Some basics about Baby Boomers in today’s workplace:
Q: What’s a Baby Boomer?
A: A person born between 1946 and 1964.
Q: What percentage of Boomers make up the American work force?
A: According to the Bureau of Labor Statistics, it will soon be about 25 percent and that will continue to grow through 2020. Boomers can expect to be working 4-5 years longer than their parents.
Q: What advantages do Boomers bring to the work environment when it comes to risk?
A: According to the National Research Council, they:
- Are safer, having fewer work-related lost-time injuries that younger workers.
- Have significantly lower incidences of short-term disability claims.
That said, Baby Boomers do bring some risk to the work environment that employers should be aware of. Knowing what these risks are can help control business costs. Improving health and safety initiatives will reduce claims.
Older workers (age 35 and above) are more susceptible to rotator cuff and knee injuries than younger workers as a result of lifting, carrying, slipping and falling. To minimize these risks, common strategies could include: increased lighting, installing skid-resistant matting for floors, rugs and stair treads. Whenever possible rotating light-duty tasks for manual-labor jobs helps to reduce fatigue, a leading cause of accidents.
The next time you need to “re-arrange the furniture” consider placing popular items and stock on shelves designed to minimize bending and reaching.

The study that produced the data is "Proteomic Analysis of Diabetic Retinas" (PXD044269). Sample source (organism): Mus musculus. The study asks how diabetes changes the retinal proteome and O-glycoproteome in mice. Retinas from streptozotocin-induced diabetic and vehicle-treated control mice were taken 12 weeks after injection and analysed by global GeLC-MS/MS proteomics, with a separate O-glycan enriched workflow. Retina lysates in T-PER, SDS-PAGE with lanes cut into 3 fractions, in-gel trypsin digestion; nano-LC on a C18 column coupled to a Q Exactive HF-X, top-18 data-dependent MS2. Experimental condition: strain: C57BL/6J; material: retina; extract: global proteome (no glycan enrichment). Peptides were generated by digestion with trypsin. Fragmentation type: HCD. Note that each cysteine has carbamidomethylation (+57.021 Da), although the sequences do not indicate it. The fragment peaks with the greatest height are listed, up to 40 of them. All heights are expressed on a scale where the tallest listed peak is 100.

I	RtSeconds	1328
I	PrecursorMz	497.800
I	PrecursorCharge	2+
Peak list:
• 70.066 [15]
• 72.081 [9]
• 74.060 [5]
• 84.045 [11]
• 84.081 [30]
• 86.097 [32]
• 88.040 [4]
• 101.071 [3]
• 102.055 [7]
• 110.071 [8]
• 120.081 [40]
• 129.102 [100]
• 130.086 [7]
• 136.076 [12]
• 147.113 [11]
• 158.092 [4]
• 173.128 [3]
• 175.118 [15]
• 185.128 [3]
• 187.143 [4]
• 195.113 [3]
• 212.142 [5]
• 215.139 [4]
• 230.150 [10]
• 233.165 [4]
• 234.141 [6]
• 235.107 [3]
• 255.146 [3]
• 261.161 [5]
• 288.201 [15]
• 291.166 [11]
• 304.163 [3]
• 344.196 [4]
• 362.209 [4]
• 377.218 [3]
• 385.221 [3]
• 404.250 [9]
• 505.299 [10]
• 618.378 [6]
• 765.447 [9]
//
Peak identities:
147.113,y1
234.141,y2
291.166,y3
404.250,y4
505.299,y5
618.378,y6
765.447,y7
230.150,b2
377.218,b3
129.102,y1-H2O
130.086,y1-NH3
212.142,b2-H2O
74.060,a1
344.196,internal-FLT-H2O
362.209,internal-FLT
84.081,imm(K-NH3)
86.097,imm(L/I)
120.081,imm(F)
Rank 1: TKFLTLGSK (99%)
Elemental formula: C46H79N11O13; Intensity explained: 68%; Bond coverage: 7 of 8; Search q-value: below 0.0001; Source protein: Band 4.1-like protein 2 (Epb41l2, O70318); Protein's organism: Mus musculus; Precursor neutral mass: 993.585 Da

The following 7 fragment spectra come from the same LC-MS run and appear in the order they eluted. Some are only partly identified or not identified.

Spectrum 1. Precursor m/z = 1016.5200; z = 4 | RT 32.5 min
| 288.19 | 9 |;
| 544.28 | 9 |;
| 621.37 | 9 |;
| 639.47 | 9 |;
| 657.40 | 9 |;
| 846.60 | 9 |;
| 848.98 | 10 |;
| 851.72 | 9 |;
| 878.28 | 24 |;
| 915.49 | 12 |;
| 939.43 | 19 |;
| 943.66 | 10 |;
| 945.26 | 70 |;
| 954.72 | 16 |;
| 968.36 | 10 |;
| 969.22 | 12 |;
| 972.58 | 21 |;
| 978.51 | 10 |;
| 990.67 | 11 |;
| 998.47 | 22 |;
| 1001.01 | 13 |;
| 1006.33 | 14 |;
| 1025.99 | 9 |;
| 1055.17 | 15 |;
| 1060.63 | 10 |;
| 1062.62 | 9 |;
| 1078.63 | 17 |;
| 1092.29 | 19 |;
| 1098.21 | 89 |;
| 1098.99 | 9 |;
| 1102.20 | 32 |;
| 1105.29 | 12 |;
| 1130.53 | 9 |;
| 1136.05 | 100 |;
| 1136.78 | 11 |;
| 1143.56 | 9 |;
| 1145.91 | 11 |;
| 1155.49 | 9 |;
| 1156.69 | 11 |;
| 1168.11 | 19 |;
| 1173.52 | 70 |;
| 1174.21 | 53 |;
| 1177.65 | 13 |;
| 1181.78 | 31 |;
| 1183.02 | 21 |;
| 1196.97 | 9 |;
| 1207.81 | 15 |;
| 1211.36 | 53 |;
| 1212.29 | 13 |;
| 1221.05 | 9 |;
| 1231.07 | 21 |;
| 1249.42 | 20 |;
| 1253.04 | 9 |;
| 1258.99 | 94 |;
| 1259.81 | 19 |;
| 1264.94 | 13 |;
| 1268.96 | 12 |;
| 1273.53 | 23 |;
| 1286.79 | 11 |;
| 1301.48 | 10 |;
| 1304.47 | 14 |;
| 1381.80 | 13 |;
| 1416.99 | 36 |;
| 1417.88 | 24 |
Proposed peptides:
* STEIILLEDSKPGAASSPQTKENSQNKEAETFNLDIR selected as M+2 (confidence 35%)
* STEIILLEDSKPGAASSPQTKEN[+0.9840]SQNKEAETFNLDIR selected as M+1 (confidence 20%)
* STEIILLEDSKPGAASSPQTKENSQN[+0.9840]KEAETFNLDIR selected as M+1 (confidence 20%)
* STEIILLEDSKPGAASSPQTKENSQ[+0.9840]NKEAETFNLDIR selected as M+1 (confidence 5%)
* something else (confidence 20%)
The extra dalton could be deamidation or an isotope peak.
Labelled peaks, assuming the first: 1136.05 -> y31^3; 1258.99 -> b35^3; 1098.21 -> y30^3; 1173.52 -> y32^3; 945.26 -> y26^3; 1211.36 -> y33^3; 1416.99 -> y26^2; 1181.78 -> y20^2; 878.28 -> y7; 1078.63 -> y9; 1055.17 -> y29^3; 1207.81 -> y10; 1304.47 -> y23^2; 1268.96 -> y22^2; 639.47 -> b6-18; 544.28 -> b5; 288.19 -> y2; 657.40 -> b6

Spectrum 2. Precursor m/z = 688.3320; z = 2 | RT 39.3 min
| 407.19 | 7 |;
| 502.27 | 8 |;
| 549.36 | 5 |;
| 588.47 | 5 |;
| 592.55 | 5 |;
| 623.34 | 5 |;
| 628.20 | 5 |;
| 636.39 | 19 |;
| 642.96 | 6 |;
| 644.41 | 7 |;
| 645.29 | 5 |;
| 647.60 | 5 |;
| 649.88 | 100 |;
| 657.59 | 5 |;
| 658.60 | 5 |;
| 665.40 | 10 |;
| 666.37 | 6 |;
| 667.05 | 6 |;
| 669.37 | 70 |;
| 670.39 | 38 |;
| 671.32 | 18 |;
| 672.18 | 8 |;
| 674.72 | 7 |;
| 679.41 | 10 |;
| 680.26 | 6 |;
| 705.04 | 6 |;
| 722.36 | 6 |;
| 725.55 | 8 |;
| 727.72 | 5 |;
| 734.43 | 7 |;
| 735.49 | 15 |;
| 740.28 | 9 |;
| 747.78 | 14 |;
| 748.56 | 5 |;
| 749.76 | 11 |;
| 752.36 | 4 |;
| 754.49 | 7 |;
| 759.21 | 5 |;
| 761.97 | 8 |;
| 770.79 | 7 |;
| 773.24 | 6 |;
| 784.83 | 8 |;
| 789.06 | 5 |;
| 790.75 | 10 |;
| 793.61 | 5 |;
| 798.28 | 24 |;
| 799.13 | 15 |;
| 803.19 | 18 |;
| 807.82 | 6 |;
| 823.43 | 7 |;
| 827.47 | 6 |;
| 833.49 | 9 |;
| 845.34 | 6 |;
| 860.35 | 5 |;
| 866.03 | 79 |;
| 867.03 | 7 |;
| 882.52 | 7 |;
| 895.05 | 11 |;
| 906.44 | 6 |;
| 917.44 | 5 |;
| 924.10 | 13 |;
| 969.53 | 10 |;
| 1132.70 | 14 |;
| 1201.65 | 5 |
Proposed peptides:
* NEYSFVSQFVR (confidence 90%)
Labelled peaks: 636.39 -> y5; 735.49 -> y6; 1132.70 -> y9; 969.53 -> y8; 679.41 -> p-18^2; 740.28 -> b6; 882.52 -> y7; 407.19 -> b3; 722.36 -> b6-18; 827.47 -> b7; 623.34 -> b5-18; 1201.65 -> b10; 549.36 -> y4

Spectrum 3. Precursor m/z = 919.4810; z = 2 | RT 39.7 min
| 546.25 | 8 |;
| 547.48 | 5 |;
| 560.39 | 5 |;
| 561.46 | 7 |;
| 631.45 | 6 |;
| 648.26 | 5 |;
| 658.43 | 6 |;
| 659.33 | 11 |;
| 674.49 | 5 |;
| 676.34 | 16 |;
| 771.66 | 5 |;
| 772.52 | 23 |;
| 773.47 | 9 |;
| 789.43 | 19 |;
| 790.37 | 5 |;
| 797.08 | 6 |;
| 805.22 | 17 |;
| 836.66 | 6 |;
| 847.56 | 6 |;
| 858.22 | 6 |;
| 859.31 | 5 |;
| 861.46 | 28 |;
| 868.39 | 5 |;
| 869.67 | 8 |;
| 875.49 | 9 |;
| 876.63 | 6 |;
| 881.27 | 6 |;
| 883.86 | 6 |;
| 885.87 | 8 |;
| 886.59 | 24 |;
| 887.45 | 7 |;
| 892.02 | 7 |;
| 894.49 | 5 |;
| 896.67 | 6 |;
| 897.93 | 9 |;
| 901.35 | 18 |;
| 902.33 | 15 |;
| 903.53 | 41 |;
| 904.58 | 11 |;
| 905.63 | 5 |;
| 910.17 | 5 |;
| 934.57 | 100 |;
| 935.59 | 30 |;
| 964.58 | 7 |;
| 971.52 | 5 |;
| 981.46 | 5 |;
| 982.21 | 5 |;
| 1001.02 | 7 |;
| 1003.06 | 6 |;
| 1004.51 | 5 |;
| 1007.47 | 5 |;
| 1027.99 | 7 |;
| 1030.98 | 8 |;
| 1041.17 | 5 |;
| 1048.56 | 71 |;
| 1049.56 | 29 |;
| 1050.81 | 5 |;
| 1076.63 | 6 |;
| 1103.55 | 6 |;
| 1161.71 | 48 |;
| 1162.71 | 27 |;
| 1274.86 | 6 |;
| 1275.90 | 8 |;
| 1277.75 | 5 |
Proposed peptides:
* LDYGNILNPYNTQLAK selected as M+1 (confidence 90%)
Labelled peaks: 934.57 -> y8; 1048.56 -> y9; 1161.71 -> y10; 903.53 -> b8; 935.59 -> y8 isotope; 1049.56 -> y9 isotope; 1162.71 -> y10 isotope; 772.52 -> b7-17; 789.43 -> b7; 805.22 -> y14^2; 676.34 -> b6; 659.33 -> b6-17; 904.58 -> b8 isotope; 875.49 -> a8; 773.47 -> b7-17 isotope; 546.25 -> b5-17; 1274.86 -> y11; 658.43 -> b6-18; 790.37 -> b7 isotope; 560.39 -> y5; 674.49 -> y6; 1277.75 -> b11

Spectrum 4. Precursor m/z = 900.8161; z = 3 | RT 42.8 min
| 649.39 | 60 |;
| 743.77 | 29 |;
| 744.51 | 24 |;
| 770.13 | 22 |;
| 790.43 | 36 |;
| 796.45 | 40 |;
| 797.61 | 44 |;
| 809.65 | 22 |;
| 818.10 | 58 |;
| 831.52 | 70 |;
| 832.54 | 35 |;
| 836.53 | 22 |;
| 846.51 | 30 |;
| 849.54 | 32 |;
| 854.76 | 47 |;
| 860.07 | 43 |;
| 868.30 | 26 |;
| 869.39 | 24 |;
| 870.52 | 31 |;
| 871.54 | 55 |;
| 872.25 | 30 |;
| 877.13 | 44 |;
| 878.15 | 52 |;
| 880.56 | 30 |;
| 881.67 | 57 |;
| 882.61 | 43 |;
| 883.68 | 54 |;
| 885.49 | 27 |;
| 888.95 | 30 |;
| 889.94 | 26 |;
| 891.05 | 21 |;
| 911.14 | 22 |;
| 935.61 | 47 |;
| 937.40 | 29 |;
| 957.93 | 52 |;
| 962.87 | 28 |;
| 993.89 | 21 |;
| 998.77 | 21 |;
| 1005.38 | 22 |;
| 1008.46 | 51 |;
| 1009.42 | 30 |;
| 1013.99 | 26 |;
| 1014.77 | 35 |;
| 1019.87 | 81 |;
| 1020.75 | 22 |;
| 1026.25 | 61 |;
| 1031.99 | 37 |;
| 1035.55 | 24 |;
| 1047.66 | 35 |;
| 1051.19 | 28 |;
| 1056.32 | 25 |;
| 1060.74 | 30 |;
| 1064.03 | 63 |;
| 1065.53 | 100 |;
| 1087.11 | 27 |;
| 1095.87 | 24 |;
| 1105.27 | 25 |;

Instead of those two 15-minute breaks, what about three 10-minute breaks? More frequent rest breaks help sustain employees in more physically demanding work, according to studies performed by the National Council on Compensation Insurance (NCCI) Holdings, Inc.
Make sure there’s a good match between each worker’s capabilities and job demands. Another study by NCCI Holdings shows that job rotation or job accommodation, particularly in more physically demanding work, minimizes accidents and injuries. It is best to do this before a disability has occurred.
As we age, our vision may slip a bit. Poor vision can also lead to accidents. What to do? In addition to providing adequate lighting, promote eye screenings. And when purchasing sings, consider text size and color contrast.
Certain health risk factors such as smoking, obesity and lack of sleep have a strong correlation with injury rates at work and home, contributing to longer return-to-work times. Include components in your wellness programs that address these concerns to improve your bottom line.
Whether a Boomer, Millennial, Gen X or the up-and-coming Gen Z, everyone will benefit from health and safety efforts to reduce the frequency and severity of accidents and injuries at work and at home.
Patrick Boeheim, Risk Manager